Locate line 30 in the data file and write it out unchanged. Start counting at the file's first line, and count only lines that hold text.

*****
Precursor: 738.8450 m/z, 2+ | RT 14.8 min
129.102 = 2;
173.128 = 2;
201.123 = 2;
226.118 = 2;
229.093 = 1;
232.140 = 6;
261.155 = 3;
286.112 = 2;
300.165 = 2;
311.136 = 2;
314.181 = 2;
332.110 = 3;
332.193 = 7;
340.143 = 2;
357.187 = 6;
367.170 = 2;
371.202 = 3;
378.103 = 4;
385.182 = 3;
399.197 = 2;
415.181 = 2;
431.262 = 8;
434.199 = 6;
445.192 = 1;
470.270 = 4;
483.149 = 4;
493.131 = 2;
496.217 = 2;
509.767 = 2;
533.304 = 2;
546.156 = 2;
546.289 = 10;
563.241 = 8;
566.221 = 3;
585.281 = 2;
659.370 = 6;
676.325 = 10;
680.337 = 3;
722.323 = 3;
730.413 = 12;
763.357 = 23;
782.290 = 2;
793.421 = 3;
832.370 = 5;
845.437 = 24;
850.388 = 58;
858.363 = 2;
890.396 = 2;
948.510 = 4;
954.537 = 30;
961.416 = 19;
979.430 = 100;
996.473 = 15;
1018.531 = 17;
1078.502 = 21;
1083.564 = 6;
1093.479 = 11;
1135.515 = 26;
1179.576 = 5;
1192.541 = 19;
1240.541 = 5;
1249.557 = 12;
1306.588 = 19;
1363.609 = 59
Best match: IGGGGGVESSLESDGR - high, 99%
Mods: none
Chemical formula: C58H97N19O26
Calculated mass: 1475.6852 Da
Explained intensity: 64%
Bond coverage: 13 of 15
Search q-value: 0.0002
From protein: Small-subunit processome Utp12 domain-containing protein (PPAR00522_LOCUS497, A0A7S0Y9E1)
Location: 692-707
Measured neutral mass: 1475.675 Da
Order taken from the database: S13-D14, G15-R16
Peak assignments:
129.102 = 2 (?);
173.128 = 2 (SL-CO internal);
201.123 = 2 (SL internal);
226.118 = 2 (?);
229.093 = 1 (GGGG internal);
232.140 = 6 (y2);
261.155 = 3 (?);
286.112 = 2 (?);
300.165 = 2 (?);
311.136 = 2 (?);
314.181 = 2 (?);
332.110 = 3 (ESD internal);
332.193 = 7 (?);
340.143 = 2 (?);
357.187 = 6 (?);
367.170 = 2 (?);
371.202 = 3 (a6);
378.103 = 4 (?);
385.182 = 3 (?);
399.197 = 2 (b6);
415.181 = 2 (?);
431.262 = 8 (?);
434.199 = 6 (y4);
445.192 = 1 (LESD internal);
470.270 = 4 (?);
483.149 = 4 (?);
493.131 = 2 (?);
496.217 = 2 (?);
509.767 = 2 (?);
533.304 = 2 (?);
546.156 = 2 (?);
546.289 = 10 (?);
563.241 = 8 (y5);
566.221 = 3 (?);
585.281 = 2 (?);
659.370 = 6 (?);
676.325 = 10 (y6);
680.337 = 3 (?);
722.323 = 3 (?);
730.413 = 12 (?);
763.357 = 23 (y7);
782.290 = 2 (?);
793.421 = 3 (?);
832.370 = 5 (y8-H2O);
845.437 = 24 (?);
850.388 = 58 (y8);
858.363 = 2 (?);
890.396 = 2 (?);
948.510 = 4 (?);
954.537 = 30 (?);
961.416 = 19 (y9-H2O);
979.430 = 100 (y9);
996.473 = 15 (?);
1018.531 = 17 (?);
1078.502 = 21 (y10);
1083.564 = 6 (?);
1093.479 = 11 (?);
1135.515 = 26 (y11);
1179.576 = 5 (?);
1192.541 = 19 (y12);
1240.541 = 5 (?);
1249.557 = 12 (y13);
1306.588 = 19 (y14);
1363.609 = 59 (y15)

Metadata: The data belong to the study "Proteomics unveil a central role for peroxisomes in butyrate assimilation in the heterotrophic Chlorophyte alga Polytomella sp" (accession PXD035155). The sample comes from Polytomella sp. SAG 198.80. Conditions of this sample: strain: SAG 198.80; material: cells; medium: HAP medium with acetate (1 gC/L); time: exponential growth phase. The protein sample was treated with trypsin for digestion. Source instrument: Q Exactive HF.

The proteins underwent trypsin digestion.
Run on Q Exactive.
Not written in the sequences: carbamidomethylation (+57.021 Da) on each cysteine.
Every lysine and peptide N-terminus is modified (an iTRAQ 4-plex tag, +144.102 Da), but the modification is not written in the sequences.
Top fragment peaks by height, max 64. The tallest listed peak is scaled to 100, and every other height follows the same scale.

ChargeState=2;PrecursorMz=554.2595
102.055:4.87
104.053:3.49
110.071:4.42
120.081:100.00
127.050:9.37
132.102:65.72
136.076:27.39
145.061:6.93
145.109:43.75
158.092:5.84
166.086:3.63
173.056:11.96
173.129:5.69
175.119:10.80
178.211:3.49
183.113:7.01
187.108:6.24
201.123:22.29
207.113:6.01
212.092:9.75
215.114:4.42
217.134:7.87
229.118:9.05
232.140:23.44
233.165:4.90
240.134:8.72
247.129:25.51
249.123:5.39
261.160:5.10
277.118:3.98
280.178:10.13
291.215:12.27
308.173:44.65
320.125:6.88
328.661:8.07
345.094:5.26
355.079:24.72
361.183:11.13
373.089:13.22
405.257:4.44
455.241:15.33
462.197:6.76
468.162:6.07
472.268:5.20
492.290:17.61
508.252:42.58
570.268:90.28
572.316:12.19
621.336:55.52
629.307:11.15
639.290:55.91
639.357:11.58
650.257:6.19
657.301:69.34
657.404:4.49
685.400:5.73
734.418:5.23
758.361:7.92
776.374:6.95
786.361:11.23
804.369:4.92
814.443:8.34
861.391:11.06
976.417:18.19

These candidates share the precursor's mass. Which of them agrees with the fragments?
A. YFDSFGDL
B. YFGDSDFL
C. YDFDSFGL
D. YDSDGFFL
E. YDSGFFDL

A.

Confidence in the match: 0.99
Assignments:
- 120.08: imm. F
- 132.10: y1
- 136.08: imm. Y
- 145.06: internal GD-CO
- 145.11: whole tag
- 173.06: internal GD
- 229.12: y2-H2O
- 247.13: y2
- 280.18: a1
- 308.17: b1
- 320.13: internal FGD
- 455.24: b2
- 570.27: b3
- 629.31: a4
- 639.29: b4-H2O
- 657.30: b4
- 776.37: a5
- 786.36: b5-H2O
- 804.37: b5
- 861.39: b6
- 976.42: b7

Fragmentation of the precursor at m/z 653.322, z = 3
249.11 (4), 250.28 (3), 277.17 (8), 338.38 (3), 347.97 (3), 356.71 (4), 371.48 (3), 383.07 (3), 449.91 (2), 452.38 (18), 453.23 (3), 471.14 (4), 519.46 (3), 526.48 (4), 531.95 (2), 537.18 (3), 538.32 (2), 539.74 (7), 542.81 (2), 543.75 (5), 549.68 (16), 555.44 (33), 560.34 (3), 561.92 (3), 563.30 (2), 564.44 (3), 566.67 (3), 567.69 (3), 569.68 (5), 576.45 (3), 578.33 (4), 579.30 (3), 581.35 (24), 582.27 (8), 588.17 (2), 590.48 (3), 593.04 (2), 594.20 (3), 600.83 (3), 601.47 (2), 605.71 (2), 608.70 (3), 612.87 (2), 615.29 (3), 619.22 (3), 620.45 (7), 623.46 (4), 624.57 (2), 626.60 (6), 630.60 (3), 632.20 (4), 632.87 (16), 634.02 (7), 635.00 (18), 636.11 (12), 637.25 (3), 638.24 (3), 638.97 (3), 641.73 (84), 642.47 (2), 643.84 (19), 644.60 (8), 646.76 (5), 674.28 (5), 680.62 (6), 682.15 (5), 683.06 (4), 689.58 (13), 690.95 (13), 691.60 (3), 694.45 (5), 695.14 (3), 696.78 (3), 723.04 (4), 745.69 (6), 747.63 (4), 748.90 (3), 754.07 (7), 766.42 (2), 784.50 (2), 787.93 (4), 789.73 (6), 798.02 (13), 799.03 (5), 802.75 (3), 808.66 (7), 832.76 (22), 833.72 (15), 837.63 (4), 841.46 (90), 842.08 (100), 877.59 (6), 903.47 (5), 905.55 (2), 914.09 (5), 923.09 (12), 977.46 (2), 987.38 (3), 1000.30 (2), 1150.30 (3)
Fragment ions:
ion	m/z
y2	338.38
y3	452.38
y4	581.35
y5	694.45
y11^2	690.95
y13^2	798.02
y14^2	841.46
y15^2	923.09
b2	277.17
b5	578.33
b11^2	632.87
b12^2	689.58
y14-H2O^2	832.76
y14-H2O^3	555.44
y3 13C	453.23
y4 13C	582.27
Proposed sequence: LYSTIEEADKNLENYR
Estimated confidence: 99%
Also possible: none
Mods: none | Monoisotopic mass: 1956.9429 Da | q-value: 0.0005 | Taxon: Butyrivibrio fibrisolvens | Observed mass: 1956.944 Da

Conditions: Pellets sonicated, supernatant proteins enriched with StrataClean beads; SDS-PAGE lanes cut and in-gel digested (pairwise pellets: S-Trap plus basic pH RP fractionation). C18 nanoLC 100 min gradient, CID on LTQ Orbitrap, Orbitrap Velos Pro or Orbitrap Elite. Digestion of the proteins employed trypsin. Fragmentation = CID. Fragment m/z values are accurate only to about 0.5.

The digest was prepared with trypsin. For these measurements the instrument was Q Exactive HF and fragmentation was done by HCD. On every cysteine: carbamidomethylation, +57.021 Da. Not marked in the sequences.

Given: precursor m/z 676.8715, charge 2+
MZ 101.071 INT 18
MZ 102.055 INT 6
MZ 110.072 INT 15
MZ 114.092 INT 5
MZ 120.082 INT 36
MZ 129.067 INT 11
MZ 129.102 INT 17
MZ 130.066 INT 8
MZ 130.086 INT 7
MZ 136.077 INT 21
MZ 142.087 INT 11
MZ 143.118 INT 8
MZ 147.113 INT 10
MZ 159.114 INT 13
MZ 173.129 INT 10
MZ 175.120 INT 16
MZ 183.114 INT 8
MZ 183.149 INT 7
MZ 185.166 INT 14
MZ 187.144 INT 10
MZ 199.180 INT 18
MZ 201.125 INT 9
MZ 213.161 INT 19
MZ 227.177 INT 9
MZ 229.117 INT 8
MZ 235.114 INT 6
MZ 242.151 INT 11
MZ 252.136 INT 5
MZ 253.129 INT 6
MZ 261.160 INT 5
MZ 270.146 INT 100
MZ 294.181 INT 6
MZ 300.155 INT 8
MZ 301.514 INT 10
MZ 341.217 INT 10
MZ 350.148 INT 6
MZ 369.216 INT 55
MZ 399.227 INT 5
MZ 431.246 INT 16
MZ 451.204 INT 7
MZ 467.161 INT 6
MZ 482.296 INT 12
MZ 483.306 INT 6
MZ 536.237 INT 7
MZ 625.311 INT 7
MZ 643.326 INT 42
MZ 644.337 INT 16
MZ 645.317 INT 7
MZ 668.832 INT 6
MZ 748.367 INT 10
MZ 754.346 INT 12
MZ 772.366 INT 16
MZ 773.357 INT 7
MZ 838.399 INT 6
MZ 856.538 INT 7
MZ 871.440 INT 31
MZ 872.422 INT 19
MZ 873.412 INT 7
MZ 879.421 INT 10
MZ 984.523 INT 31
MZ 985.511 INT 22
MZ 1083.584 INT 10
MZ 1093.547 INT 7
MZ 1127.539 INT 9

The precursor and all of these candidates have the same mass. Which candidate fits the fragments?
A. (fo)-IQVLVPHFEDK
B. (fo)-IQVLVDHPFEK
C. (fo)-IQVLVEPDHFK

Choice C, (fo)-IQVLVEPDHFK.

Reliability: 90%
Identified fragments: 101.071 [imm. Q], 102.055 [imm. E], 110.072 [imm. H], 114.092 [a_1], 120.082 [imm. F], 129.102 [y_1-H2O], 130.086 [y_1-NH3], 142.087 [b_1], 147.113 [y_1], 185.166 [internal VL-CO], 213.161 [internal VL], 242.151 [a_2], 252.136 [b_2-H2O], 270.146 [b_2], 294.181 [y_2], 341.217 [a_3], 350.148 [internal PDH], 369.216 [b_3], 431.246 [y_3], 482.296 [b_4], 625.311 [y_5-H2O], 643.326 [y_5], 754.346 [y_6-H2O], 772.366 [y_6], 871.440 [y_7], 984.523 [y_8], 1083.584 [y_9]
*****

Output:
509.767 = 2;